Linking all the desktop computers in an office through an internal P2P network also increases the exposure to hacker invasion tremendously--a hacker who can access one computer can quickly infect all the computers in the office through the P2P network. At least one worm has already been discovered on the Gnutella network. The most public and spectacular success with P2P may be attacks in which hackers take over other people's computers and have them all continually click on a specific Web site to try to overload and crash it.
What can go right
The biggest issue with P2P, however, is that few (if any) compelling enterprise applications are apparent. P2P is best used for repetitive, fairly simple tasks that can easily be divided among a large number of systems. SETI@home, in which scientists at the University of California enlisted thousands of home computer owners worldwide to help analyze huge amounts of radio telescope data from outer space for signs of intelligent life, is the best example--and by far the largest and longest-running P2P project to date.
SETI is an ideal distributed computing project because the data is easily parsed into chunks, scheduling is fairly easy since results do not have to be compiled into any specific order, and the system runs on a homogeneous computer population. P2P also has some potential as an adjunct to workgroup collaboration systems--for example, for highly distributed workgroups that are not tethered to a server. However, corporate financials, ERP (enterprise resource planning) and CRM (customer relationship management) applications would be nearly impossible to run over a distributed computing environment.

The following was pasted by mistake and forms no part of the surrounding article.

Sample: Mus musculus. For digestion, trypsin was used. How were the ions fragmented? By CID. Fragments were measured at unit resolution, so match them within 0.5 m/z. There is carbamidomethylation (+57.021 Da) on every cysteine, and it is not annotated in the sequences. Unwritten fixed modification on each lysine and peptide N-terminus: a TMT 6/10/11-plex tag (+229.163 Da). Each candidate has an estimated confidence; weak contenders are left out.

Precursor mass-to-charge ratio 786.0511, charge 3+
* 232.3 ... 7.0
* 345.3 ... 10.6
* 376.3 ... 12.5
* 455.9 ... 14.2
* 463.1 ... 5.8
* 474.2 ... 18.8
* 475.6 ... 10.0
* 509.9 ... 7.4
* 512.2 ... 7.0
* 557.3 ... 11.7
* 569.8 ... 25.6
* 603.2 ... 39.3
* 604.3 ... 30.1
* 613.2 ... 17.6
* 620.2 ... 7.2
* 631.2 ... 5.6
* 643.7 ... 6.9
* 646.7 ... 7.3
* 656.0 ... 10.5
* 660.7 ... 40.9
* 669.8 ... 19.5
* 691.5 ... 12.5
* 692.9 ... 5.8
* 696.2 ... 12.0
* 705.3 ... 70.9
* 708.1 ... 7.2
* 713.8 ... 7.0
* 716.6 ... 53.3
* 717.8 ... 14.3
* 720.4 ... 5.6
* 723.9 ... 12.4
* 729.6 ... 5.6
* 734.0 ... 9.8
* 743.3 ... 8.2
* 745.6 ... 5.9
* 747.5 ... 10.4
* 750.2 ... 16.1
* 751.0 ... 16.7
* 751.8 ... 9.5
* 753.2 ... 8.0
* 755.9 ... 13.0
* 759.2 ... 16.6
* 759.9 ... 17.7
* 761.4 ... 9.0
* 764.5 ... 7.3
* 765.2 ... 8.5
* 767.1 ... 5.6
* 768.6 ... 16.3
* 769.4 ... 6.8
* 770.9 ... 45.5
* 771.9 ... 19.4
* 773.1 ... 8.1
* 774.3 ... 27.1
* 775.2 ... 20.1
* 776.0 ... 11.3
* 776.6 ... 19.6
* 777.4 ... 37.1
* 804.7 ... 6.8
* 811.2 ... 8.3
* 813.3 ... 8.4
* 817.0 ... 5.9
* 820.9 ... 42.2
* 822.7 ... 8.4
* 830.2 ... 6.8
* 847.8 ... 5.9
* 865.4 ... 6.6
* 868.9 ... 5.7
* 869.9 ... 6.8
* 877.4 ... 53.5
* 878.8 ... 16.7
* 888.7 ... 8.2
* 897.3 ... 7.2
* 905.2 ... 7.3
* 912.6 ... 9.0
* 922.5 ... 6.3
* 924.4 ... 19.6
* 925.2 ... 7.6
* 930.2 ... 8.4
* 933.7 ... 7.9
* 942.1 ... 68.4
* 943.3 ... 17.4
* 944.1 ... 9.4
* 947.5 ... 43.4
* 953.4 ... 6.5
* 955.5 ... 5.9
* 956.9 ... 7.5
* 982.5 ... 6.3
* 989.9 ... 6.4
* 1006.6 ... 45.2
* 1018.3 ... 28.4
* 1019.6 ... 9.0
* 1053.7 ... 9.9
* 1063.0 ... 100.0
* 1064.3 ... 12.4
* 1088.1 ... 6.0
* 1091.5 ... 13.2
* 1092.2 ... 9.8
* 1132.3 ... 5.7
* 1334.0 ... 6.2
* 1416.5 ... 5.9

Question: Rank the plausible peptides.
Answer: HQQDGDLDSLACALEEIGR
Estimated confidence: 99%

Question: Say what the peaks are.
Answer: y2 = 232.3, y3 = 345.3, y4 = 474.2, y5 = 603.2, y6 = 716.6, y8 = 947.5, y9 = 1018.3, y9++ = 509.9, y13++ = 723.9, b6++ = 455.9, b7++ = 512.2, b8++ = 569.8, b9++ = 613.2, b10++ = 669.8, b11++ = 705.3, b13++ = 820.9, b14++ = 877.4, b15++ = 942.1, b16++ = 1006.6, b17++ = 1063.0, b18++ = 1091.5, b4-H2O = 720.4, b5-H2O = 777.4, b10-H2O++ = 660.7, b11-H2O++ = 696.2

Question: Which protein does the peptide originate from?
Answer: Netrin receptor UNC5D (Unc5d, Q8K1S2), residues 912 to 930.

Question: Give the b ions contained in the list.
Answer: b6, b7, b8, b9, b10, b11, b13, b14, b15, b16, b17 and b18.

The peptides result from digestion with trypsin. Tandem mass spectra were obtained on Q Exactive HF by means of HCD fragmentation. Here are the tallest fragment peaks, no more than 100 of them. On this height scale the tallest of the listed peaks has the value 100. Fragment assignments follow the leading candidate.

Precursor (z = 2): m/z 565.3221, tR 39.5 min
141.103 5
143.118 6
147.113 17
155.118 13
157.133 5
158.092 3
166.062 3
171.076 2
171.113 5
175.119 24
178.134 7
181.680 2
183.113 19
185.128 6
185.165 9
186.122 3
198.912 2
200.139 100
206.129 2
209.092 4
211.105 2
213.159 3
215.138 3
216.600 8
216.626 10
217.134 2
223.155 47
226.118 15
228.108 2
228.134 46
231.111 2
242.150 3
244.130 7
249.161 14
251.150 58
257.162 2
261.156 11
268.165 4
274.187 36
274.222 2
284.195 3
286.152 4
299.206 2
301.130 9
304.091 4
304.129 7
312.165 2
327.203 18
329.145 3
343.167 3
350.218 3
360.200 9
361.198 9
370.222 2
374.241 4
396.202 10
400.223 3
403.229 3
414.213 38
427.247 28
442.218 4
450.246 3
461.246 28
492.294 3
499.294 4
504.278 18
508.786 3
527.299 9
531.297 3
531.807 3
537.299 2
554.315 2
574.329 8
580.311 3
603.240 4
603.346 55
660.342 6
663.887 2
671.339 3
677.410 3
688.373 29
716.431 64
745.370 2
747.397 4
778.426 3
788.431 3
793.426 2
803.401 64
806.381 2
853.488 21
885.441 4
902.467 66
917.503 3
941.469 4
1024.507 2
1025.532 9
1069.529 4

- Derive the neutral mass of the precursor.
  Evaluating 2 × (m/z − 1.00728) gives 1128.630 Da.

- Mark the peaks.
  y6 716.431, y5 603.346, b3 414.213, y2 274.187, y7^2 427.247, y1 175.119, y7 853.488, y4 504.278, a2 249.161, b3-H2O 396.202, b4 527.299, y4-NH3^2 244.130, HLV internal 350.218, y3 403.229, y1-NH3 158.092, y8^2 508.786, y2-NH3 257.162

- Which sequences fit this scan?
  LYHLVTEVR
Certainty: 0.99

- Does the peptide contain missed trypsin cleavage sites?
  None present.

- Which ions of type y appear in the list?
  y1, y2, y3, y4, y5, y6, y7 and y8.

The problem is that computer tasks well suited to the capabilities and limitations of P2P are rare in the commercial world. The Gnutella search engine application, which searches the hard drives of all its subscribers for a specific file, may be useful to a workgroup, but few enterprises would be comfortable with the idea of search worms constantly going through their hard drives.
Consumers should track P2P developments for potential, targeted benefits in workgroup collaboration and simple, easily distributed applications. Some P2P tactical solutions may prove useful for ad hoc computing in the enterprise, mobile situations or some customer community situations. One feasible model, if executed correctly, would be a viral community that incorporates interactive marketing and community building. Also, there is a place for P2P in personal-area networks in which co-workers can connect PCs on the fly via wireless or infrared links to create workgroups in environments where there is no formal network. However, we do not see these as "killer" enterprise apps that will transform the corporate PC market.
If P2P is used, IT departments must closely examine the increased threat from hackers and proceed cautiously with applying P2P to even moderately complex enterprise applications. Any potential value from P2P must also be measured against the total cost, including upgrading client systems, managing the environment and providing adequate security.
Meta Group analysts Dale Kutnick, David Willis, David Cearley, Val Sribar and Mike Gotta contributed to this report.